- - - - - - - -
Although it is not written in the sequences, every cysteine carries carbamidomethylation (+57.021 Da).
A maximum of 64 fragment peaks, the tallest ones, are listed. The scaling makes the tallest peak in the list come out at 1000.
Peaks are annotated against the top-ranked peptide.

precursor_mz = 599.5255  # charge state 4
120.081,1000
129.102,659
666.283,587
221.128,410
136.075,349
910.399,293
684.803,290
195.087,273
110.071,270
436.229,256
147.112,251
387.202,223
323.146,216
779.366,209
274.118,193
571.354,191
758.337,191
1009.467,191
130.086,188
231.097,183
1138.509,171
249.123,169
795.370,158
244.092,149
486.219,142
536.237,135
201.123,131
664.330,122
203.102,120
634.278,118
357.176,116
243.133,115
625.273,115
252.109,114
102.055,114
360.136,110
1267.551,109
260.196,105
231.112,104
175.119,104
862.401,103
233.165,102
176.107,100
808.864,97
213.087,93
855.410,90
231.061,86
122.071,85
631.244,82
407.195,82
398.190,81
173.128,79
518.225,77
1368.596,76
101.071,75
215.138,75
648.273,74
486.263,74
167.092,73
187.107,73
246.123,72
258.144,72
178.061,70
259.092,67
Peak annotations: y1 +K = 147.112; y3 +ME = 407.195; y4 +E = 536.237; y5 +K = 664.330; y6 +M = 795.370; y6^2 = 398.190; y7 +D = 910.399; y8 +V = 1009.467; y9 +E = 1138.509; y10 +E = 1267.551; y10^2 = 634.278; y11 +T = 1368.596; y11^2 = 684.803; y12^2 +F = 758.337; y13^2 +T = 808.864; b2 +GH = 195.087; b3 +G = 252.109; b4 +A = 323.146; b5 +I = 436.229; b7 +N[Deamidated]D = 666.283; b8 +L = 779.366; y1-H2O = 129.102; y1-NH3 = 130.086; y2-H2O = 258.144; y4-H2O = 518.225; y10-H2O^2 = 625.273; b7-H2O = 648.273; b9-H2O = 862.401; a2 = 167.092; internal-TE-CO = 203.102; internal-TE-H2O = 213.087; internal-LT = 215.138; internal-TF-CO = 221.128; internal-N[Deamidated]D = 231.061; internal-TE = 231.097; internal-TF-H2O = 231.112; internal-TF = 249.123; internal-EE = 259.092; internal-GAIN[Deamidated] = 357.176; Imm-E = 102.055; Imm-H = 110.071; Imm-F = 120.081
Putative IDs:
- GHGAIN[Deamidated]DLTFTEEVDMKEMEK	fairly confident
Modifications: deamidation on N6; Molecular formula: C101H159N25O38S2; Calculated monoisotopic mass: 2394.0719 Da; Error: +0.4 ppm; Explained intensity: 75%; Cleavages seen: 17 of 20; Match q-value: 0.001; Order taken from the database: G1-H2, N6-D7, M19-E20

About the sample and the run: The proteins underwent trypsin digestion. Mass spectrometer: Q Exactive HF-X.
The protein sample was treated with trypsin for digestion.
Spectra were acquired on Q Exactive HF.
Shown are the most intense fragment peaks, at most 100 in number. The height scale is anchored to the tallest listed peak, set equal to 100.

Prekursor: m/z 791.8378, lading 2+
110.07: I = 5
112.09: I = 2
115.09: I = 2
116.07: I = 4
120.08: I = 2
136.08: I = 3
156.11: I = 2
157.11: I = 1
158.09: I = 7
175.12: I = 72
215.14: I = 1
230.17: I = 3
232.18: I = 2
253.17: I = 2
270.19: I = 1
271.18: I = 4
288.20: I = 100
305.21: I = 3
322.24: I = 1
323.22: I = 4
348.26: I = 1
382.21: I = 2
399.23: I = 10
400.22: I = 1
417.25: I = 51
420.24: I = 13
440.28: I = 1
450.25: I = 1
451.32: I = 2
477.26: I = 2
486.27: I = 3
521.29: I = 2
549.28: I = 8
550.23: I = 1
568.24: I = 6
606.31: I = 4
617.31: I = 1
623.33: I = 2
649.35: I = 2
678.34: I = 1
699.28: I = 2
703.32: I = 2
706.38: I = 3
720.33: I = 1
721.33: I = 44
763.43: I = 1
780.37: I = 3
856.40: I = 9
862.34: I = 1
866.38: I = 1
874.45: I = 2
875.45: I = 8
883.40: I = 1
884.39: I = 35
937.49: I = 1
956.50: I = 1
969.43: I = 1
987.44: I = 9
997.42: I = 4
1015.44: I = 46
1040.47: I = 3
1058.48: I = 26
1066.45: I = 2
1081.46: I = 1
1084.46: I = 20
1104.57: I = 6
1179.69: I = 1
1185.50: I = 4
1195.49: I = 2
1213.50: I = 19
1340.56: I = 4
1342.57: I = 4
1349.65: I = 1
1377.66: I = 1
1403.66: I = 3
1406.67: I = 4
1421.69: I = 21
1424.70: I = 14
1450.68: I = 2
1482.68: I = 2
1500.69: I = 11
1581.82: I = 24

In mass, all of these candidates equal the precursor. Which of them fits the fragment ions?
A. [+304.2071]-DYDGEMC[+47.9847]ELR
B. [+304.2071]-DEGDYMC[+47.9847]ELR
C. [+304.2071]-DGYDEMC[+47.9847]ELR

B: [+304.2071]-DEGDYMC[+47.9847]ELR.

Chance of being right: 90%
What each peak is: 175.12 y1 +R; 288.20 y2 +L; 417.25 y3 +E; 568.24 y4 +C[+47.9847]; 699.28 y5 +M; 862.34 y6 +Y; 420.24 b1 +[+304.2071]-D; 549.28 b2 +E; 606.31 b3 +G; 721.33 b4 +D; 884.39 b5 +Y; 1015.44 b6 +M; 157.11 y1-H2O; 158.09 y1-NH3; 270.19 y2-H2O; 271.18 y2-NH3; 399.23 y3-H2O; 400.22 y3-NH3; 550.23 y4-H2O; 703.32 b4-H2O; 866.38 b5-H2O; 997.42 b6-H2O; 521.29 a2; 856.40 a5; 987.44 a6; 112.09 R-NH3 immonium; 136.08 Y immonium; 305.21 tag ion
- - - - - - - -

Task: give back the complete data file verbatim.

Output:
Although it is not written in the sequences, every cysteine carries carbamidomethylation (+57.021 Da).
A maximum of 64 fragment peaks, the tallest ones, are listed. The scaling makes the tallest peak in the list come out at 1000.
Peaks are annotated against the top-ranked peptide.

precursor_mz = 599.5255  # charge state 4
120.081,1000
129.102,659
666.283,587
221.128,410
136.075,349
910.399,293
684.803,290
195.087,273
110.071,270
436.229,256
147.112,251
387.202,223
323.146,216
779.366,209
274.118,193
571.354,191
758.337,191
1009.467,191
130.086,188
231.097,183
1138.509,171
249.123,169
795.370,158
244.092,149
486.219,142
536.237,135
201.123,131
664.330,122
203.102,120
634.278,118
357.176,116
243.133,115
625.273,115
252.109,114
102.055,114
360.136,110
1267.551,109
260.196,105
231.112,104
175.119,104
862.401,103
233.165,102
176.107,100
808.864,97
213.087,93
855.410,90
231.061,86
122.071,85
631.244,82
407.195,82
398.190,81
173.128,79
518.225,77
1368.596,76
101.071,75
215.138,75
648.273,74
486.263,74
167.092,73
187.107,73
246.123,72
258.144,72
178.061,70
259.092,67
Peak annotations: y1 +K = 147.112; y3 +ME = 407.195; y4 +E = 536.237; y5 +K = 664.330; y6 +M = 795.370; y6^2 = 398.190; y7 +D = 910.399; y8 +V = 1009.467; y9 +E = 1138.509; y10 +E = 1267.551; y10^2 = 634.278; y11 +T = 1368.596; y11^2 = 684.803; y12^2 +F = 758.337; y13^2 +T = 808.864; b2 +GH = 195.087; b3 +G = 252.109; b4 +A = 323.146; b5 +I = 436.229; b7 +N[Deamidated]D = 666.283; b8 +L = 779.366; y1-H2O = 129.102; y1-NH3 = 130.086; y2-H2O = 258.144; y4-H2O = 518.225; y10-H2O^2 = 625.273; b7-H2O = 648.273; b9-H2O = 862.401; a2 = 167.092; internal-TE-CO = 203.102; internal-TE-H2O = 213.087; internal-LT = 215.138; internal-TF-CO = 221.128; internal-N[Deamidated]D = 231.061; internal-TE = 231.097; internal-TF-H2O = 231.112; internal-TF = 249.123; internal-EE = 259.092; internal-GAIN[Deamidated] = 357.176; Imm-E = 102.055; Imm-H = 110.071; Imm-F = 120.081
Putative IDs:
- GHGAIN[Deamidated]DLTFTEEVDMKEMEK	fairly confident
Modifications: deamidation on N6; Molecular formula: C101H159N25O38S2; Calculated monoisotopic mass: 2394.0719 Da; Error: +0.4 ppm; Explained intensity: 75%; Cleavages seen: 17 of 20; Match q-value: 0.001; Order taken from the database: G1-H2, N6-D7, M19-E20

About the sample and the run: The proteins underwent trypsin digestion. Mass spectrometer: Q Exactive HF-X.
The protein sample was treated with trypsin for digestion.
Spectra were acquired on Q Exactive HF.
Shown are the most intense fragment peaks, at most 100 in number. The height scale is anchored to the tallest listed peak, set equal to 100.

Prekursor: m/z 791.8378, lading 2+
110.07: I = 5
112.09: I = 2
115.09: I = 2
116.07: I = 4
120.08: I = 2
136.08: I = 3
156.11: I = 2
157.11: I = 1
158.09: I = 7
175.12: I = 72
215.14: I = 1
230.17: I = 3
232.18: I = 2
253.17: I = 2
270.19: I = 1
271.18: I = 4
288.20: I = 100
305.21: I = 3
322.24: I = 1
323.22: I = 4
348.26: I = 1
382.21: I = 2
399.23: I = 10
400.22: I = 1
417.25: I = 51
420.24: I = 13
440.28: I = 1
450.25: I = 1
451.32: I = 2
477.26: I = 2
486.27: I = 3
521.29: I = 2
549.28: I = 8
550.23: I = 1
568.24: I = 6
606.31: I = 4
617.31: I = 1
623.33: I = 2
649.35: I = 2
678.34: I = 1
699.28: I = 2
703.32: I = 2
706.38: I = 3
720.33: I = 1
721.33: I = 44
763.43: I = 1
780.37: I = 3
856.40: I = 9
862.34: I = 1
866.38: I = 1
874.45: I = 2
875.45: I = 8
883.40: I = 1
884.39: I = 35
937.49: I = 1
956.50: I = 1
969.43: I = 1
987.44: I = 9
997.42: I = 4
1015.44: I = 46
1040.47: I = 3
1058.48: I = 26
1066.45: I = 2
1081.46: I = 1
1084.46: I = 20
1104.57: I = 6
1179.69: I = 1
1185.50: I = 4
1195.49: I = 2
1213.50: I = 19
1340.56: I = 4
1342.57: I = 4
1349.65: I = 1
1377.66: I = 1
1403.66: I = 3
1406.67: I = 4
1421.69: I = 21
1424.70: I = 14
1450.68: I = 2
1482.68: I = 2
1500.69: I = 11
1581.82: I = 24

In mass, all of these candidates equal the precursor. Which of them fits the fragment ions?
A. [+304.2071]-DYDGEMC[+47.9847]ELR
B. [+304.2071]-DEGDYMC[+47.9847]ELR
C. [+304.2071]-DGYDEMC[+47.9847]ELR

B: [+304.2071]-DEGDYMC[+47.9847]ELR.

Chance of being right: 90%
What each peak is: 175.12 y1 +R; 288.20 y2 +L; 417.25 y3 +E; 568.24 y4 +C[+47.9847]; 699.28 y5 +M; 862.34 y6 +Y; 420.24 b1 +[+304.2071]-D; 549.28 b2 +E; 606.31 b3 +G; 721.33 b4 +D; 884.39 b5 +Y; 1015.44 b6 +M; 157.11 y1-H2O; 158.09 y1-NH3; 270.19 y2-H2O; 271.18 y2-NH3; 399.23 y3-H2O; 400.22 y3-NH3; 550.23 y4-H2O; 703.32 b4-H2O; 866.38 b5-H2O; 997.42 b6-H2O; 521.29 a2; 856.40 a5; 987.44 a6; 112.09 R-NH3 immonium; 136.08 Y immonium; 305.21 tag ion